Search This Blog

Wednesday, June 1, 2011

Autism and Latinos

Here is a followup to a story about a Massachusetts study, the subject of a post a couple of weeks ago. Soni Sangha writes at Fox News Latino:

According to the data from 2001, white children had the highest rate of autism, 90 percent higher than Hispanic children. By 2005, there was virtually no difference.

Experts say it’s because of the improved ability to diagnose the disorder.

“This is good news that we are identifying Hispanic children with autism early,” said José Cordero, the vice chairman of the board of directors of the Autism Society.


While this research shows positive steps are being taken to address autism in the Latino population, how this syndrome presents itself in this ethnic community -- and what that means for patient care -- is being investigated in other studies across the country.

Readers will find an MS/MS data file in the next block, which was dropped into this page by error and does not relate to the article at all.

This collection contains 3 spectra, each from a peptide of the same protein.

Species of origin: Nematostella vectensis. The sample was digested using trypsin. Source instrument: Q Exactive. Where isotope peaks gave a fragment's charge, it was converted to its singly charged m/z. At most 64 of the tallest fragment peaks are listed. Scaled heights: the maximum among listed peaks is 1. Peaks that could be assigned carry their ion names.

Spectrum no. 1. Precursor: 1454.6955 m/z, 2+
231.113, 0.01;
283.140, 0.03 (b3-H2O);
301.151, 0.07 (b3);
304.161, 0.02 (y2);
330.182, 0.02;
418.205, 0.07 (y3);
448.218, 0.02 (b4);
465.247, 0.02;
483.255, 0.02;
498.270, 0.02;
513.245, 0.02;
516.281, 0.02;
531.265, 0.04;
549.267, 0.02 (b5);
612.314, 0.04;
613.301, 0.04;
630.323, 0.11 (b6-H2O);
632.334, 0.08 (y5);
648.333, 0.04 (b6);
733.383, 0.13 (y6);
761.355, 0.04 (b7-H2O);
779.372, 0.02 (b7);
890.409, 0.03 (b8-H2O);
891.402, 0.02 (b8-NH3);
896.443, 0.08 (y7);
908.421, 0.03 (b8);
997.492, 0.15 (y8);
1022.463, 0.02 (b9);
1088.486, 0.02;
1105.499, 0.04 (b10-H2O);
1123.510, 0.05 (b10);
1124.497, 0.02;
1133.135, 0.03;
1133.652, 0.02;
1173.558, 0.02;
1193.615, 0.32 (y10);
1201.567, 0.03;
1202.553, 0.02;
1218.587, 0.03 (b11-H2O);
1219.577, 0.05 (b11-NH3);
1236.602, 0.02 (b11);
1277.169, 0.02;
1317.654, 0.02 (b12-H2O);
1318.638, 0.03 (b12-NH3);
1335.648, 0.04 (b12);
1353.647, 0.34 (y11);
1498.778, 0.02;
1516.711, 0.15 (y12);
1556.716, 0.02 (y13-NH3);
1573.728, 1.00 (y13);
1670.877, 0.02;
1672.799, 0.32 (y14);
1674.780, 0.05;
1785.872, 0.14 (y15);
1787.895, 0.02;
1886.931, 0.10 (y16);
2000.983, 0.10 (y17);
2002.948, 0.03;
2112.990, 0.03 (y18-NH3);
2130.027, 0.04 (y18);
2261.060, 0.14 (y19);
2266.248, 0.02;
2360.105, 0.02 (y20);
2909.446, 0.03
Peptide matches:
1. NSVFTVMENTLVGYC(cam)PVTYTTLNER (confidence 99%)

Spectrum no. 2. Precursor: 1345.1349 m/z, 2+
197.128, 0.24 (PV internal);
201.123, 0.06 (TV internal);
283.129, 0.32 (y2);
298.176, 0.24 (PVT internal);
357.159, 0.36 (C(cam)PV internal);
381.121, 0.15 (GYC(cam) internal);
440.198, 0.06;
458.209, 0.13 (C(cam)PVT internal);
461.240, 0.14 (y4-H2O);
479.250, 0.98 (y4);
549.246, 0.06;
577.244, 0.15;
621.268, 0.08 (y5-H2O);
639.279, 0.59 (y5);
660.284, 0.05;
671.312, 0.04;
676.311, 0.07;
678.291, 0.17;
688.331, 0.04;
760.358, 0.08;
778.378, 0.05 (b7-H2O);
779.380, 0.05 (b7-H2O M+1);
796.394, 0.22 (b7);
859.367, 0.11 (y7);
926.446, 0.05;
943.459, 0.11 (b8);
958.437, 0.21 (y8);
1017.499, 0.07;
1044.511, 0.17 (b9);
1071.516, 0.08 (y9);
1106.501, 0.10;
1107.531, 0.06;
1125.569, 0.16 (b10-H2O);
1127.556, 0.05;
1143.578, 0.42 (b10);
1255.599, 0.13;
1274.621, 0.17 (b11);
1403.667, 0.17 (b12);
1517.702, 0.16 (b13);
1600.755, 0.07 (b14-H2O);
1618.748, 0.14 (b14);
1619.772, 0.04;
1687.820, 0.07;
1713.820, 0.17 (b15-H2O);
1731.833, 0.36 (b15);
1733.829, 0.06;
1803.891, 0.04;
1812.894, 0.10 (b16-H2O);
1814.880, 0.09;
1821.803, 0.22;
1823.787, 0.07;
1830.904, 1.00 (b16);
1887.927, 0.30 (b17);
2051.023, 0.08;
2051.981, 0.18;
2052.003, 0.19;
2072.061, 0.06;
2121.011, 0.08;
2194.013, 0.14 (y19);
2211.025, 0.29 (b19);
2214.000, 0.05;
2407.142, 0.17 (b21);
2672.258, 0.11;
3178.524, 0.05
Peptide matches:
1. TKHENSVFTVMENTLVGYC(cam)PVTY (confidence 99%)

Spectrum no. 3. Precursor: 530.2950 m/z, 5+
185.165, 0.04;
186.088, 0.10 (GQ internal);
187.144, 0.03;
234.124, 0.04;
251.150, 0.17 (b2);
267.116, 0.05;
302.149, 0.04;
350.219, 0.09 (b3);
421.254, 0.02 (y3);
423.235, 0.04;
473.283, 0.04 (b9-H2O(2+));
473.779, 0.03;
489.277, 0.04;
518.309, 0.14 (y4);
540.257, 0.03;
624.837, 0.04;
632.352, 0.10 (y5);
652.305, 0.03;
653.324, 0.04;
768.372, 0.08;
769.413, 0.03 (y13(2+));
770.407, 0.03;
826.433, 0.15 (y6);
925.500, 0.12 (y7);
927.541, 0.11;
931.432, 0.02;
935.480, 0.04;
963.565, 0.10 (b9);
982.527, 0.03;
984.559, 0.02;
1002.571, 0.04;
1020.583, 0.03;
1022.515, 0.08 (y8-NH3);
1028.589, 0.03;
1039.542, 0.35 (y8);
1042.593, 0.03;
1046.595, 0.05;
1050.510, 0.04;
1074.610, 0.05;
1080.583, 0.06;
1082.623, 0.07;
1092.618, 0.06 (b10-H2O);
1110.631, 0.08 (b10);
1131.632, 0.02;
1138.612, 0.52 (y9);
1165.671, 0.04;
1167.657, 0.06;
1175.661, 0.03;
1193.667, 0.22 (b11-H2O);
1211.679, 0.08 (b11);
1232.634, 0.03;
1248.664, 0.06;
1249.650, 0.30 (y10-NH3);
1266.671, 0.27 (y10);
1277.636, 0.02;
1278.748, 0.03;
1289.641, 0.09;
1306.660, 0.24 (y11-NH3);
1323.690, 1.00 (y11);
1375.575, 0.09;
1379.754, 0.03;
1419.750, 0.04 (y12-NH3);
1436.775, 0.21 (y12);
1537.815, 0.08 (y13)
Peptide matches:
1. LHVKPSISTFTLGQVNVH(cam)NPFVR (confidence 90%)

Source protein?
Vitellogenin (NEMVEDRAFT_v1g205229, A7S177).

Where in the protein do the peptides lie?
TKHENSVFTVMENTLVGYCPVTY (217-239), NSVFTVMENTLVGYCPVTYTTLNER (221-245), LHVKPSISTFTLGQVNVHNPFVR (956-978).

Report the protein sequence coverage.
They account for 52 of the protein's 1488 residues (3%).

For example, Latino children with autism tend to score significantly lower in their cognitive tests than their white counterparts. Some research is exploring whether that difference could be attributed to bilingualism.

“In [published research] you start getting the feeling that Hispanics have more severe cognitive disabilities,” said Virginia Chaidez, who is a researcher at UC Davis who has focused on health issues in the Latino community. “But the measure being used weighs heavily on language. [Practitioners] may need to be aware that if a child is multilingual ... their cognitive abilities develop differently and they need to keep an eye on the kid a little closer.”

Regardless of the questions that remain unanswered, experts in the field of autism say there has been significant progress in care.

Cordero has been a pediatrician for 30 years. In that time things have changed greatly.

“No one wanted to speak about autism because there was very little people thought that could be done,” said Cordero. “The message today is that there is great hope. There are different strategies that can help and early recognition is crucial.”